Carbonate aquifers typically have complex groundwater flow patterns that result from depositional heterogeneities and post-lithification fracturing and karstification. Various sources of information may be used to build a conceptual understanding of flow in the system, including drilling data, well tests, geophysical surveys, tracer tests, and spring gaging. These data were assembled to model flow numerically in Germany's Malm Formation, at a site where water disappears from the beds of ephemeral stream valleys, flows through conduit systems, and discharges to springs along surface water features. Modeling was performed by using a finite-difference approach, with drain networks, representing the conduit component of flow, laced throughout the porous medium along paths inferred on the basis of site data. This approach represents an improvement over other karst models that attempt to represent a conduit by a single, specialized model node at the spring location or by assigning a computationally problematic extremely high permeability to a zone. By handling the conduit portion of this mixed-flow system with drains, a realistic, interpretive flow model was created for this intricate aquifer

Evidence for hydraulic heterogeneity and anisotropy in the mostly carbonate Prairie du Chien Group, southeastern Minnesota, USA, 2006,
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Tipping Robert G. , Runkel Anthony C. , Alexander Jr. E. Calvin, Alexander Scott C. , Green Jeffery A. ,
In southeastern Minnesota, Paleozoic bedrock aquifers have typically been represented in groundwater flow simulations as isotropic, porous media. To obtain a more accurate hydrogeologic characterization of the Ordovician Prairie du Chien Group, a new approach was tested, combining detailed geologic observations, particularly of secondary porosity, with hydraulic data. Lithologic observations of the depositional and erosional history of the carbonate-dominated bedrock unit constrained characterization of both primary (matrix) and secondary porosity from outcrops and core. Hydrostratigraphic data include outcrop and core observations along with core plug permeability tests. Hydrogeologic data include discrete interval aquifer tests, borehole geophysics, water chemistry and isotope data, and dye trace studies. Results indicate that the Prairie du Chien Group can be subdivided into the Shakopee aquifer at the top, consisting of interbedded dolostone, sandstone and shale, and the underlying Oneota confining unit consisting of thickly bedded dolostone. The boundary between these two hydrogeologic units does not correspond to lithostratigraphic boundaries, as commonly presumed. Groundwater flow in the Shakopee aquifer is primarily through secondary porosity features, most commonly solution-enlarged bedding planes and sub-horizontal and vertical fractures. Regional scale preferential development of cavernous porosity and permeability along specific stratigraphic intervals that correspond to paleokarst were also identified, along with a general depiction of the distribution of vertical and horizontal fractures. The combination of outcrop and core investigations, along with borehole geophysics, discrete interval aquifer tests, water chemistry and isotope data and dye trace studies show that the Prairie du Chien Group is best represented hydrogeologically as heterogeneous and anisotropic. Furthermore, heterogeneity and anisotropy within the Prairie du Chien Group is mappable at a regional scale (> 15,000 km2)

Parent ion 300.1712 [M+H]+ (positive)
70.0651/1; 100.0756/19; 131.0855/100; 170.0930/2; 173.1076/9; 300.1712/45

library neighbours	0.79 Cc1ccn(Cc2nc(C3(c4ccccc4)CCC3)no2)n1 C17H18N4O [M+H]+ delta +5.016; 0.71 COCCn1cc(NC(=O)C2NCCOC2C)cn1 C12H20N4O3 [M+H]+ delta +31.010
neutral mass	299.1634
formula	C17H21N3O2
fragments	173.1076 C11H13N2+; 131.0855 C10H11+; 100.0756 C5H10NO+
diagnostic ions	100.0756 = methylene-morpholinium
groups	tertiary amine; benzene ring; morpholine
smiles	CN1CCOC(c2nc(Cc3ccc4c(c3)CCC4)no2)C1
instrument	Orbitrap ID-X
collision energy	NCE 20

Results 61 to 68 of 68